Luov offers seven precepts for such a transformation. For example, he suggests we cultivate a "hybrid mind," thereby utilizing nature and technology in ways that foster creativity, intelligence, and increased productivity; he discusses the usefulness of "biophilic design" in all aspects of our built and social environment; and he writes about the health benefits of Vitamin N, otherwise known as the mind/body/nature connection. In the simplest terms, he proclaims that nature helps us enjoy our lives more fully by opening "doors to health, creativity, and wonder."
Conversely, if we are out of touch with nature, we lose a form of sensitivity linked to humility, and with that loss, some of our instincts for spiritual and physical survival. Luov argues that "a denatured life is a dehumanized life," and a life in which nature plays a vital part is markedly healthier. Studies find that children who live near green spaces have a lower body mass index when compared to those who don't; and there is a mountain of evidence that nature is also a powerful antidote to other health conditions, including depression, dementia, high blood pressure, and memory loss.
Luov's proposal is for a "renaturing of everyday life," and his lively discussion of how to accomplish this is likely to inspire many readers. His is not a doomsday prognosis but rather an inspired prescription for health, happiness, and a world in which humans and nature are in alignment. He envisions citizen naturalists mapping their surroundings and public health policies that acknowledge the health benefits of nature; he calls for cities, hospitals, schools, and homes to integrate design principals that embrace nature.
His last book spurred a movement to get kids outside because to do otherwise "threatens our health, our spirit, our economy and our future stewardship of the environment." Based on the timeliness and breadth of Luov's research, it seems likely that "The Nature Principle" will build on that momentum and change more than a few lives for the better. COPYRIGHT(2011) Foreword Magazine, ALL RIGHTS RESERVED.
"This book provides a way back to where we belong, a world full of reverence, joy, and discovery." --David Suzuki, author of "The Sacred Balance"
"Louv's vision is not a rejection of technology or a back-to-the-land trend like the one that came out of the environmental movement 40 years ago. Instead, he wants to tap nature to boost our mental acuity, creativity and health. At its heart, the movement seeks to replace the apocalyptic vision that modern society has created....[ Louv] outlines this new nature movement, and its potential to improve the lives of all people no matter where they live, in his latest book, ""The Nature Principle".'" -- "McClatchy Newspapers"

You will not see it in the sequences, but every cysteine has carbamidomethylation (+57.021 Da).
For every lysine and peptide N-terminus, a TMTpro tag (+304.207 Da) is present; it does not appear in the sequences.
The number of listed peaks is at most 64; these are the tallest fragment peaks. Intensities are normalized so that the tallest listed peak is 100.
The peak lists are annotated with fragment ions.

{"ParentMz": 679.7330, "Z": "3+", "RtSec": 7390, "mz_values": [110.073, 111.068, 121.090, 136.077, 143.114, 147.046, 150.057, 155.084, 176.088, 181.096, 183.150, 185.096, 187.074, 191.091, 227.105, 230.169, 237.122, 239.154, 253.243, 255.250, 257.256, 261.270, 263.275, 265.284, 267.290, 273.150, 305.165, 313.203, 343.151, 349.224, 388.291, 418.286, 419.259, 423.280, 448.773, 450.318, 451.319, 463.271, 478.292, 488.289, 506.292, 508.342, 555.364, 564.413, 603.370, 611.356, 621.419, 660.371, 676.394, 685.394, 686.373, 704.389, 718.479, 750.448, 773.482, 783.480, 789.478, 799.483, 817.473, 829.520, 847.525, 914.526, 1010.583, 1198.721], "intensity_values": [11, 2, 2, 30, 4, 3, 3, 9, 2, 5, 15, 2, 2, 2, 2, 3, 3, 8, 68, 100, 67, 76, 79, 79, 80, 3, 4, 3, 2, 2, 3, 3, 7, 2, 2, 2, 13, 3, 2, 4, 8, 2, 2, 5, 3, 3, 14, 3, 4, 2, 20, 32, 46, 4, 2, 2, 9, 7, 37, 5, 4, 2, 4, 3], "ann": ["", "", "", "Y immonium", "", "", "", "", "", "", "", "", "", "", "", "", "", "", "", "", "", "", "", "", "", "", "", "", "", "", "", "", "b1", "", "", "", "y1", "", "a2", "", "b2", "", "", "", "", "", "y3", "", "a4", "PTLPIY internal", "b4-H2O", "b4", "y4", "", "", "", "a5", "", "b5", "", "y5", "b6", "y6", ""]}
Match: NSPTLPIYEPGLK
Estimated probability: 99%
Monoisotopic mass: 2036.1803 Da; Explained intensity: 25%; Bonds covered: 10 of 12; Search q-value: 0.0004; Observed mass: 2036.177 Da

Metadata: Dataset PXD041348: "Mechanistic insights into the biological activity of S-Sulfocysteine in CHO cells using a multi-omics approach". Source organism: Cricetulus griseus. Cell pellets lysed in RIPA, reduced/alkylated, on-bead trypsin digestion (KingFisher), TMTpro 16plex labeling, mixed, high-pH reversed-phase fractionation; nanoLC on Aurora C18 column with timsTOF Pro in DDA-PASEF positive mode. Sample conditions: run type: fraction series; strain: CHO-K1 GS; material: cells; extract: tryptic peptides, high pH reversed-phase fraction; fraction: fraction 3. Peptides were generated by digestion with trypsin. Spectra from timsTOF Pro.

"We have set up an elaborate society designed to strip us of the environment that made us--and Richard Louv is speaking out, inspirationally, on why it doesn't have to be this way." --Carl Pope, Chariman, The Sierra Club
"This book provides a way back to where we belong, a world of reverence, joy, and discovery." --David Suzuki, author of "The Sacred Balance"
"A refreshingly personal and eloquent case for building nature-smart communities." --David Yarnold, President & CEO, National Audubon Society
"There is a great urgency to this work . . . This book makes utter sense and Louv is gentle with his simple agenda: more green in schools, more access to nature in communities, the importance of giving people the tools and the health they need to create a better world." --"Los Angeles Times"
""The Nature Principle" manages to both teach and delight. Think of it as a refreshing hike for the mind and soul." --Oprah.com ""
"Louv's vital, inclusive, and inspiriting call to better our lives by celebrating and protecting the living world marks the way to profound personal and cultural transformation." --"Booklist", starred review ""
""The Nature Principle" tackles the ambitious task of mapping our way to a more connected future . . . Page after page we learn that in working to heal the world through restoration, we end up healing ourselves." --"Orion" magazine
For many of us, thinking about the future conjures up images of Cormac McCarthy's "The Road" a post-apocalyptic dystopia stripped of nature. Richard Louv, author of the landmark bestseller "Last Child in the Woods," urges us to change our vision of the future, suggesting that if we reconceive environmentalism and sustainability, they will evolve into a larger movement that will touch every part of society.This New Nature Movement taps into the restorative powers of the natural world to boost mental acuity and creativity; promote health and wellness; build smarter and more sustainable businesses, communities, and economies; and ultimately strengthen human bonds. Supported by groundbreaking research, anecdotal evidence, and compelling personal stories, Louv offers renewed optimism while challenging us to rethink the way we live.
Booklist 03/01/2011 pg. 22 (EAN 9781565125810, Hardcover) - *Starred Review
Publishers Weekly 01/31/2011 (EAN 9781565125810, Hardcover)
Kirkus Reviews 05/15/2011 (EAN 9781565125810, Hardcover)
Choice 11/01/2011 (EAN 9781565125810, Hardcover)
Foreword 04/29/2011 (EAN 9781565125810, Hardcover)
Christian Century 05/30/2012 pg. 40 (EAN 9781565125810, Hardcover)
Reference and Research Bk News 08/01/2011 pg. 5 (EAN 9781565125810, Hardcover)
Wilson Public Library Catalog 01/01/2013 pg. 40 (EAN 9781565125810, Hardcover)
Contributor Bio: Louv, Richard
Richard Louv is the author of Last Child in the Woods and The Nature Principle.